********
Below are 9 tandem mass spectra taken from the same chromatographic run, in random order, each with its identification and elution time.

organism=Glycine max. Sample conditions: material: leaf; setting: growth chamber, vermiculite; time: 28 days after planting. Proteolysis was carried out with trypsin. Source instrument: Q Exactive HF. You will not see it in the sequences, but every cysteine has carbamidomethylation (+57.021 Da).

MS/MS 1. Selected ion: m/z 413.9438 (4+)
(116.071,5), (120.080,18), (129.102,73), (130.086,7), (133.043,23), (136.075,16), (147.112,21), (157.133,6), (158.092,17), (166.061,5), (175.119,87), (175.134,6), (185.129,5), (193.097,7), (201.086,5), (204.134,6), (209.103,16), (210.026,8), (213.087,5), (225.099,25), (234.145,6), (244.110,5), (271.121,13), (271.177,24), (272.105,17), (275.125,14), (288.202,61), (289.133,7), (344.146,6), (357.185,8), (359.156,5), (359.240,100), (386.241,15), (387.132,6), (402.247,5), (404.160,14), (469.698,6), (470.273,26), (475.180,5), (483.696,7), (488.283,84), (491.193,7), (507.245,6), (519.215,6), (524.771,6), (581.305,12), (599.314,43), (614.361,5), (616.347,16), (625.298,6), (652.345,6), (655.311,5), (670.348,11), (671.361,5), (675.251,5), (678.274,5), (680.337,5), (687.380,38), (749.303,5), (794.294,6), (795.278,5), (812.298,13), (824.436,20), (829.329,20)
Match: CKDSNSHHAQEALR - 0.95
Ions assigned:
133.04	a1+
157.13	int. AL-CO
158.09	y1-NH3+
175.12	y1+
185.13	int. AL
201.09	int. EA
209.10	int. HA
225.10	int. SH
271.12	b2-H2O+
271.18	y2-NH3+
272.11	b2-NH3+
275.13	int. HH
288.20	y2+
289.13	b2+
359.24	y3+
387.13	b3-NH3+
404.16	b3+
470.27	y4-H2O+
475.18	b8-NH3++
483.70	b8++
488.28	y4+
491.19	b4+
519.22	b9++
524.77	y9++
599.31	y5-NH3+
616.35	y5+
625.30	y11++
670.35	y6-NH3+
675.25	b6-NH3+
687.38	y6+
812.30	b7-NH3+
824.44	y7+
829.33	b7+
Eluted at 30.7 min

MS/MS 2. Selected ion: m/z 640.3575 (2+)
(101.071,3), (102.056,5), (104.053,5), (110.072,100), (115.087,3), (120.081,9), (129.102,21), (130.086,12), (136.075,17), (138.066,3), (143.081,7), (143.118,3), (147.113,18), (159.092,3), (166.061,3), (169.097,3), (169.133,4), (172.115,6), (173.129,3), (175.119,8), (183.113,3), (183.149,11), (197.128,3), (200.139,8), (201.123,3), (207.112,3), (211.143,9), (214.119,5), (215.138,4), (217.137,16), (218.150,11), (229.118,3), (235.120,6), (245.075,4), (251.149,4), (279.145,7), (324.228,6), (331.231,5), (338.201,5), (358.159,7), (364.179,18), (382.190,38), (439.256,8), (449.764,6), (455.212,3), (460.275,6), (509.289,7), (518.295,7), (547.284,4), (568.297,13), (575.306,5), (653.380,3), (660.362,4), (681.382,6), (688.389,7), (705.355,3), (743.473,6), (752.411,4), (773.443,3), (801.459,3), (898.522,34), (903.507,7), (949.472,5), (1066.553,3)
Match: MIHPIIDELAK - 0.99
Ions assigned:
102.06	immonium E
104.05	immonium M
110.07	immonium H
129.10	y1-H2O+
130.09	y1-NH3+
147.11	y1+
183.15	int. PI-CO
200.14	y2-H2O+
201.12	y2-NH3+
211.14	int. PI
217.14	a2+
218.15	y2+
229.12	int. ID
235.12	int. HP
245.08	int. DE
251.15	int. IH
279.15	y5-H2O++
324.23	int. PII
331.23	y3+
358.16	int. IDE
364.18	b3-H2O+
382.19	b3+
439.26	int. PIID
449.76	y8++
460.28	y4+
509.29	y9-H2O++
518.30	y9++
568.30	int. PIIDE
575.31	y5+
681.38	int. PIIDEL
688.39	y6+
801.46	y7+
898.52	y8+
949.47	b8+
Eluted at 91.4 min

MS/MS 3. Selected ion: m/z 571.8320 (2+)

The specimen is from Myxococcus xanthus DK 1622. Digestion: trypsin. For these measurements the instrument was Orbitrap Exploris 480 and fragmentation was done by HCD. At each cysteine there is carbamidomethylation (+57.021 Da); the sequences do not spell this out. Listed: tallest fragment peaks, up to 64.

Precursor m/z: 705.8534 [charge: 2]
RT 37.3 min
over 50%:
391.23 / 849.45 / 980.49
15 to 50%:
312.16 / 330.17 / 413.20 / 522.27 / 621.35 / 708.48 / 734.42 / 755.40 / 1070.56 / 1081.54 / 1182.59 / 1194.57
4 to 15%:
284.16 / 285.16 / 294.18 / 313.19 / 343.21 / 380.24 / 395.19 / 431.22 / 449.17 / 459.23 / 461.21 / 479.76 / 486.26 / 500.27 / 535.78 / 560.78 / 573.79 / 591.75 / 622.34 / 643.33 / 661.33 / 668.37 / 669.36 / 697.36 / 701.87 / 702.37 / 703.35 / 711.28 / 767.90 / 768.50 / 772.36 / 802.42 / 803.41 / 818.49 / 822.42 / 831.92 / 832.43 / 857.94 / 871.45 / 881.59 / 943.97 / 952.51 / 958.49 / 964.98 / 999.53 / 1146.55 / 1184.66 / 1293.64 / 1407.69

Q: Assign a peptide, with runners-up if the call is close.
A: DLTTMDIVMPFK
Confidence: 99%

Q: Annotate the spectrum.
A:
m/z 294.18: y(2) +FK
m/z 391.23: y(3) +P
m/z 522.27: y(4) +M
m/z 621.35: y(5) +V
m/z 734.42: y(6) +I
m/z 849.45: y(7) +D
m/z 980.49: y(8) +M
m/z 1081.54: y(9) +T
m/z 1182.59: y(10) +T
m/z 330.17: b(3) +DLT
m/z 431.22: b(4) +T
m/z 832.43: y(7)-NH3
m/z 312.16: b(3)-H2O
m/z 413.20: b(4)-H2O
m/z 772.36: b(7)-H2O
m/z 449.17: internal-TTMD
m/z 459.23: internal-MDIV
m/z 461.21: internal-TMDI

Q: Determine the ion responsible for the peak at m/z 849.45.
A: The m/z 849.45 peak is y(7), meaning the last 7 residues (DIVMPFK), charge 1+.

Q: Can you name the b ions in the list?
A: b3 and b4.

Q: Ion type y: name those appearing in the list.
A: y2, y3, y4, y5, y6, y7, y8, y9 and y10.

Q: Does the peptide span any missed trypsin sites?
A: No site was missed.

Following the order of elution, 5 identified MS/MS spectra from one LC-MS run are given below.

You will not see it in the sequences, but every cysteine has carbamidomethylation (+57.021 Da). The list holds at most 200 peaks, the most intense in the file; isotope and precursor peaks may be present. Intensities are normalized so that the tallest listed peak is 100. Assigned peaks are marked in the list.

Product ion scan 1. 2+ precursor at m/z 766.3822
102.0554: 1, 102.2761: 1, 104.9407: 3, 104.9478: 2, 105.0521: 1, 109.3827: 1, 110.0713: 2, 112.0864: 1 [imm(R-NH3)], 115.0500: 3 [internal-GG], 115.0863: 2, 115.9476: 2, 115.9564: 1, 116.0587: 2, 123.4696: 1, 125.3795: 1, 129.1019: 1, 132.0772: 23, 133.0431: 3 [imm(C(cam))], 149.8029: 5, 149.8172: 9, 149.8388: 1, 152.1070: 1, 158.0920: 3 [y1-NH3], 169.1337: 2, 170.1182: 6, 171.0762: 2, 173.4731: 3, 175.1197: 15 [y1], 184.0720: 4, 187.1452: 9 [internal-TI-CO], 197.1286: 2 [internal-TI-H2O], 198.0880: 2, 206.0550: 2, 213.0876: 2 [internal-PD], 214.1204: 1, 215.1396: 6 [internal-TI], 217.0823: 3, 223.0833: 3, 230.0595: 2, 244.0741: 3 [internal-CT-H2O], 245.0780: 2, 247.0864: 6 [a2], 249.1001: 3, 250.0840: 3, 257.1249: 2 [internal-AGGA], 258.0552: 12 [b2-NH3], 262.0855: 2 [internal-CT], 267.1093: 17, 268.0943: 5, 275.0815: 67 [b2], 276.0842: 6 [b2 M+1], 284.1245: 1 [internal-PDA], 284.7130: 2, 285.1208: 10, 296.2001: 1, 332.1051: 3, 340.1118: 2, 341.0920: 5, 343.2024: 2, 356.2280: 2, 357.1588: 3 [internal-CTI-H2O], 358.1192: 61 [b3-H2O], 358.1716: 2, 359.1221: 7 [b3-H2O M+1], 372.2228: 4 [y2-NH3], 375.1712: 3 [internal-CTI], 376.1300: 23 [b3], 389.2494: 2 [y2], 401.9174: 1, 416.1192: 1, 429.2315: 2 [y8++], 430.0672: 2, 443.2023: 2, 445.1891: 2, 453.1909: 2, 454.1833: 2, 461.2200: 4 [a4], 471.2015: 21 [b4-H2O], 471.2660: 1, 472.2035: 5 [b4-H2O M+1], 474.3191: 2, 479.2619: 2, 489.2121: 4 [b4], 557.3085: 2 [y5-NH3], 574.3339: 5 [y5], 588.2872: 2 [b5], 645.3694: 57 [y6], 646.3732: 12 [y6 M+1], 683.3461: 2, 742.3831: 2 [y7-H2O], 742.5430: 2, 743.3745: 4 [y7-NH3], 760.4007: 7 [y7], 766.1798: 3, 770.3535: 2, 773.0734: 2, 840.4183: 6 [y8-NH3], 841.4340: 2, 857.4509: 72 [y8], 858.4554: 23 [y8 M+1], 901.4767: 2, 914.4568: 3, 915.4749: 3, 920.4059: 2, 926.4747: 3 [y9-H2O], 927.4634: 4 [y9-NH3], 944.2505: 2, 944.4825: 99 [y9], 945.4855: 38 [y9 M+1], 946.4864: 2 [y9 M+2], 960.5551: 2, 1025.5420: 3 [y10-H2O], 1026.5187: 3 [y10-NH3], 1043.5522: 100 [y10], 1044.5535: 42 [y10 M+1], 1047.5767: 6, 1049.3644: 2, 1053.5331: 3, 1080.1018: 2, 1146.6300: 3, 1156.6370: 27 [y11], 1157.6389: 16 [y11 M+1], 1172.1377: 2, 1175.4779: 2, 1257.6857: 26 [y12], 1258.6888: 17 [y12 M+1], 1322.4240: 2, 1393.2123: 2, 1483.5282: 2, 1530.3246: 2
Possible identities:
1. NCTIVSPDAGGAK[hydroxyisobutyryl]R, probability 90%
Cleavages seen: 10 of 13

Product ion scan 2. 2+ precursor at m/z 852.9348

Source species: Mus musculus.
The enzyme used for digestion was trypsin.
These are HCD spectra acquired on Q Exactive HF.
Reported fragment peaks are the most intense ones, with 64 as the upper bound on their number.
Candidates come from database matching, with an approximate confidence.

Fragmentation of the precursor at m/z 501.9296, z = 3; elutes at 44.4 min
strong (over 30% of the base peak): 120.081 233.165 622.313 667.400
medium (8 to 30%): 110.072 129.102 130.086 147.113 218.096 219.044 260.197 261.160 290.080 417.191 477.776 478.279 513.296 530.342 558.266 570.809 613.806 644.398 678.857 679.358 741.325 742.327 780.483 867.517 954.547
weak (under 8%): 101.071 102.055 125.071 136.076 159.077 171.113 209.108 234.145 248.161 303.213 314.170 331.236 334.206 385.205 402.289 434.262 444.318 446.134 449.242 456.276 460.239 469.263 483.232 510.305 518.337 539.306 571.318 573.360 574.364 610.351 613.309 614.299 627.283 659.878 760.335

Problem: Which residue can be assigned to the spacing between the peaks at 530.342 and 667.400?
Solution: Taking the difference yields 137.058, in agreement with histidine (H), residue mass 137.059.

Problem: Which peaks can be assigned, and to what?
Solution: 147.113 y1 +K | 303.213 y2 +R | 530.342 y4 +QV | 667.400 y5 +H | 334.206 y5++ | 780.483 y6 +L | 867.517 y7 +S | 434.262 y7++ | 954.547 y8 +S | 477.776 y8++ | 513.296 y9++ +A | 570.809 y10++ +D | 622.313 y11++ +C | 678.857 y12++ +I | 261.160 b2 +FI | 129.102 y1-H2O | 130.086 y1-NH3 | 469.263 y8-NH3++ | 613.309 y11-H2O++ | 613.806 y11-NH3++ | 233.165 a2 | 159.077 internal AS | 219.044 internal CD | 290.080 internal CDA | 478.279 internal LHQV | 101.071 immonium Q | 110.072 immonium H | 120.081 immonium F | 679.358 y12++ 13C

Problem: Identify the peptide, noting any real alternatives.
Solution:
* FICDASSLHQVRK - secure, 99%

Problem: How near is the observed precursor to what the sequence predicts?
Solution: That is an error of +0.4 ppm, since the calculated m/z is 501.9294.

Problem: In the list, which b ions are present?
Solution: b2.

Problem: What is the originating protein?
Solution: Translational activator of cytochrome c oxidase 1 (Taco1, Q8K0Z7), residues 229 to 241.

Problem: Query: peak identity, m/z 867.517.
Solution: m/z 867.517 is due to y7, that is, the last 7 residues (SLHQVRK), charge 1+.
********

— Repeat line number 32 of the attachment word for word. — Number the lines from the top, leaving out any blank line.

616.35	y5+